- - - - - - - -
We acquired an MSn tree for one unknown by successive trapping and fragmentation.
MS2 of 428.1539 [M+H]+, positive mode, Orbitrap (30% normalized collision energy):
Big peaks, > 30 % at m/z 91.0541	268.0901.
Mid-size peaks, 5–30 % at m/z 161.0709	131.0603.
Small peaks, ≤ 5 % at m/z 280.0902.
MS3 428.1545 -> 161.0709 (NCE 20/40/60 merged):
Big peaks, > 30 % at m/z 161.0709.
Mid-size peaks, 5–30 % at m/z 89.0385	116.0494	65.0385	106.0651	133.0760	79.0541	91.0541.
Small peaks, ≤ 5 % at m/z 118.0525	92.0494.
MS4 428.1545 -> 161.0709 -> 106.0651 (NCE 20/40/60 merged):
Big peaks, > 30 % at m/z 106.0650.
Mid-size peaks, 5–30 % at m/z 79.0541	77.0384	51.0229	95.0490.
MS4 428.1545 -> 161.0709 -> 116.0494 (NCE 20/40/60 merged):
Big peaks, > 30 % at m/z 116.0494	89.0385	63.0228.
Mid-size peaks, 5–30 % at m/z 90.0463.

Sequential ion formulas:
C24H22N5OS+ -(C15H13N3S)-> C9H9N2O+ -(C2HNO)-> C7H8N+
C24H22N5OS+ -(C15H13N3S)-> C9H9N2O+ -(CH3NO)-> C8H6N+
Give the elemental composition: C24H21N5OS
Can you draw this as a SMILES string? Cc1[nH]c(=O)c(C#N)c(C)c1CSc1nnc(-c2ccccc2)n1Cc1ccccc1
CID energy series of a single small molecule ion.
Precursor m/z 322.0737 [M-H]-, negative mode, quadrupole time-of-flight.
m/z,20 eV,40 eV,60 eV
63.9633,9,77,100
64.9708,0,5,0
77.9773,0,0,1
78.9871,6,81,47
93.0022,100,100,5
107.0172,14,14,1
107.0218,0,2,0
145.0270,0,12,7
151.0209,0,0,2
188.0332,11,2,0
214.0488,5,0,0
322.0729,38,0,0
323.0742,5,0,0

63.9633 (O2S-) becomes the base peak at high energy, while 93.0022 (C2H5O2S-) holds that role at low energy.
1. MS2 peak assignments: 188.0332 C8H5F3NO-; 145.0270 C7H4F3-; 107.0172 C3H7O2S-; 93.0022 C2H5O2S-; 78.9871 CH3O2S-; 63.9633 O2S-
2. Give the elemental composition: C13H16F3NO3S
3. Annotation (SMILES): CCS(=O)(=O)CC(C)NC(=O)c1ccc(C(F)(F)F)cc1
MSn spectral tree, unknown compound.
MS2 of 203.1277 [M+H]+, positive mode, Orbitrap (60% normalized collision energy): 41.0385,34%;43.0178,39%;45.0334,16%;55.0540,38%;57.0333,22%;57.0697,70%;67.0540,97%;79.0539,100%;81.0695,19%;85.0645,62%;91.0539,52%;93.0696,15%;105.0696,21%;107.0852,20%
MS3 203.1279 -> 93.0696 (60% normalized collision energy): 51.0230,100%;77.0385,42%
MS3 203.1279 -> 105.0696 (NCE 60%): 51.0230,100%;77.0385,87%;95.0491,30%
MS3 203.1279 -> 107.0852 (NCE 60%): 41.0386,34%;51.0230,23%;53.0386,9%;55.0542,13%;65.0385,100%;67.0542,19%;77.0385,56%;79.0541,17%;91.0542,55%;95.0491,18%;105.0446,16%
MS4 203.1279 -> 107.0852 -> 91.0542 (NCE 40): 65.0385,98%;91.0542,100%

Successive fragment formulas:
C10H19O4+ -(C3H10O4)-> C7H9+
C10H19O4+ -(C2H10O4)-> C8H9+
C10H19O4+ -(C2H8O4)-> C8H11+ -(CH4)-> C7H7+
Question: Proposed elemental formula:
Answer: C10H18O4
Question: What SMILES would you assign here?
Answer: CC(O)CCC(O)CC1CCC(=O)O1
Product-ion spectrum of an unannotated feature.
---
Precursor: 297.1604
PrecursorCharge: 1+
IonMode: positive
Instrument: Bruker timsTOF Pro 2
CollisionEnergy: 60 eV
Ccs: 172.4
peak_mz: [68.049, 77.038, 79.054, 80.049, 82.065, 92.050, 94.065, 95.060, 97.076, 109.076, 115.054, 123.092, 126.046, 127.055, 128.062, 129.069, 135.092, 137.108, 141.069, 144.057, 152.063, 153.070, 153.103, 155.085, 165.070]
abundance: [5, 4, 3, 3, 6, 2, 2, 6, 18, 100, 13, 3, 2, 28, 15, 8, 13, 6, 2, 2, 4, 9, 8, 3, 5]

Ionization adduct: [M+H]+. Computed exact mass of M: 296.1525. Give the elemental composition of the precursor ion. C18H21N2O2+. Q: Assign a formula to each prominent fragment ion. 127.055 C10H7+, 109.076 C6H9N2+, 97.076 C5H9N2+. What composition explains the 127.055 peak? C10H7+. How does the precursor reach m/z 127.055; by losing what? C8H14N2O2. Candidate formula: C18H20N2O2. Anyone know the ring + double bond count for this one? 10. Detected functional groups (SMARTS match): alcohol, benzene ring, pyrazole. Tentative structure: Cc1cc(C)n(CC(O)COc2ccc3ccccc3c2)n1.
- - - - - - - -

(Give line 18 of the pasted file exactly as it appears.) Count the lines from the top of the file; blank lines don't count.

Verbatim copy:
C24H22N5OS+ -(C15H13N3S)-> C9H9N2O+ -(CH3NO)-> C8H6N+